|Janice Teh |||Jul 24, 2015 07:21 AM EDT|
(Photo : Getty Images) Ancient snake fossil had four legs.
A recent report from Live Science about the ancestors of our modern snakes has an unexpected twist. David Martill from the University of Portsmouth, narrated to Live Science on personally seeing an ancient snake fossil that had four tiny legs.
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Martill says that he and his students were at the Burgermeister Muller Museum in Solnhofen, Germany. He was pointing out towards the ancient creature fossils in the museum when a snake-like looking fossil caught his attention.
What Martill found in the Solnhofen Museum was what he called "once in a lifetime discovery." He saw a creature that quite positively resembled a small snake, only this one had something that most of the other ancient snake fossils did not have — four legs, front and hind tiny legs.
National Geographic further stated that the four-legged ancient snake was discovered in South America. The rock where it got trapped would date to the early part of the Cretaceous period. There have been other snake fossils found during the Cretaceous period, but this particular four-legged snake is the first ancient snake to be found in South America.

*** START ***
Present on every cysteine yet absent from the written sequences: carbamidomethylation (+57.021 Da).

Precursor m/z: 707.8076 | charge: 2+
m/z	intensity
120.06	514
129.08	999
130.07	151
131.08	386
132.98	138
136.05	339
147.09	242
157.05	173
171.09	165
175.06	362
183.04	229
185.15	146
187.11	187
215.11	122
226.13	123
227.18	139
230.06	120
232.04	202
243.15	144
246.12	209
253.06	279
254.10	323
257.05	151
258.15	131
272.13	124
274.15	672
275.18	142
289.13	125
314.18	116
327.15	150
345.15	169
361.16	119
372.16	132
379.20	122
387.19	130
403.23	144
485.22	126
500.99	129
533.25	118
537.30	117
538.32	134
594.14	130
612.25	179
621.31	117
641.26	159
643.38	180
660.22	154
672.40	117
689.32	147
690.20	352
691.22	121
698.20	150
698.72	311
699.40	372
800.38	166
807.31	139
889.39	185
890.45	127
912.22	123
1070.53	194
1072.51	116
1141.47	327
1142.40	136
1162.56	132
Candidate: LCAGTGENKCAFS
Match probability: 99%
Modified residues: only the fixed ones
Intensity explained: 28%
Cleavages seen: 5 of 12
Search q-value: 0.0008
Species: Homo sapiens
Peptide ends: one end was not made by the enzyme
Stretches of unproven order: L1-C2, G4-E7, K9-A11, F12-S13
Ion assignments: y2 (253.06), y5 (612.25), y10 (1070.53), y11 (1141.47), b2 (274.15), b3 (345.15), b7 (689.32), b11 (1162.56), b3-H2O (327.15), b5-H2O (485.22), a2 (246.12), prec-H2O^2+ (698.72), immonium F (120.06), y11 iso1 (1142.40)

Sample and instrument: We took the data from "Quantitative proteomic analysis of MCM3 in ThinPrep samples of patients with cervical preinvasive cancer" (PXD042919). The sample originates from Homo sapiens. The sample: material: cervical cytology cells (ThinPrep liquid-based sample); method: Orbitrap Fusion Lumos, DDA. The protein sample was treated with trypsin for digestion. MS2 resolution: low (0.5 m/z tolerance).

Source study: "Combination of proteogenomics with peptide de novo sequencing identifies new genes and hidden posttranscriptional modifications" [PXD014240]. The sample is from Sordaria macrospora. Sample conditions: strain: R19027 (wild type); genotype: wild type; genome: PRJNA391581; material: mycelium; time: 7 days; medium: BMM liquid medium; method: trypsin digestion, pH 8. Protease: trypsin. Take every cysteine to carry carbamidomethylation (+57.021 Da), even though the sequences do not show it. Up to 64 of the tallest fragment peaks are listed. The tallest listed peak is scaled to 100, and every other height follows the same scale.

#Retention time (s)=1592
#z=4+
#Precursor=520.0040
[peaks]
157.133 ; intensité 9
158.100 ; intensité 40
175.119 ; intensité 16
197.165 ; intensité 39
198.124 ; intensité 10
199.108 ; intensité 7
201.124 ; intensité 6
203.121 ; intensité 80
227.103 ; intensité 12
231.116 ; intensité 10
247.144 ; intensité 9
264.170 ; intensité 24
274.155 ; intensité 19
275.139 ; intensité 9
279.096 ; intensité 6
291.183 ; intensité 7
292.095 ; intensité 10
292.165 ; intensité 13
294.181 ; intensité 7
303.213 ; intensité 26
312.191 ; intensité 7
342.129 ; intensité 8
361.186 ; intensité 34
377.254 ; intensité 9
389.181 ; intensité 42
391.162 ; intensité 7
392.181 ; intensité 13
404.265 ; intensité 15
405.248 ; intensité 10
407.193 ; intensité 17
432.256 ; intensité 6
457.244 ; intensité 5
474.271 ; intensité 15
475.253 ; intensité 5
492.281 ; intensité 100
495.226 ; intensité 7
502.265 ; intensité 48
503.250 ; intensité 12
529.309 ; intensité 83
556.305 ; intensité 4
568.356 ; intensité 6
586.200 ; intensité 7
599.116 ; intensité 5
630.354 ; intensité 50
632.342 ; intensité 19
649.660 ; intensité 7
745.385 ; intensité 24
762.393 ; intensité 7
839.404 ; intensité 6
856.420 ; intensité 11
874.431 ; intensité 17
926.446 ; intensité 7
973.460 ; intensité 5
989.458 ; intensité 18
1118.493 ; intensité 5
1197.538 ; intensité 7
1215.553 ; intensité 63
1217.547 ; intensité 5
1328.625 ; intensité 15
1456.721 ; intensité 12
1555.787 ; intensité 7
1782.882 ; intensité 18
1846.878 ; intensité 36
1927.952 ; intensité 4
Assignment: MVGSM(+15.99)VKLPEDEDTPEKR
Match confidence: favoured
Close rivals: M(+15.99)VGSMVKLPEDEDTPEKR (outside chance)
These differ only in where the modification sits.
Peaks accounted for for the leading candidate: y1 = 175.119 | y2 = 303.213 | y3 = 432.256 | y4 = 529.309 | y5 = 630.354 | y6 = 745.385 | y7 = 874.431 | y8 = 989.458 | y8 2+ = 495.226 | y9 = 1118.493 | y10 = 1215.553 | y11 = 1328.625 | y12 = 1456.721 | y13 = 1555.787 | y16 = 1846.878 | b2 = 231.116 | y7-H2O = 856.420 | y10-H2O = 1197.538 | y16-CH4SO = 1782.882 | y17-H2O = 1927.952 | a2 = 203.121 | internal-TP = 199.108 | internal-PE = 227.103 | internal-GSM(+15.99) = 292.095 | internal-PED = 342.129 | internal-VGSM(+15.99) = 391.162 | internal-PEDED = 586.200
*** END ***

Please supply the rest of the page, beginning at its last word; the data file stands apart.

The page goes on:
The four-legged ancient snake was aptly called "tetrapodophis." It literally translates to four-legged snake. Apparently, all four legs of the tetrapodophis weren't really made for walking, but it could be possible that those legs were helpful in groping the prey caught by this marvelous ancient snake.
Nicholas Longrich, a paleontologist from the University of Bath was interviewed by CS Monitor on the tetrapodophis. Longrich's theory was that these four tiny and obscure legs may have been helpful in snagging prey. He also had another theory on how those tiny legs were used — for mating. When the tetrapodophis were with their mates, those legs would be helpful to hold their mates better.
The research team headed by Longrich also told CS Monitor of another fossil that also had an ancient snake very similar to the tetrapodophis. Since it possibly existed during the same time the tetrapodophis did, it was aptly given the scientific name "tetrapodophis amplectus." It was still found in South America, in the Crato Formation in Brazil. However, some of the bones in the skull were missing. Almost each bone of this new ancient snake matched to what Martill found in the German museum.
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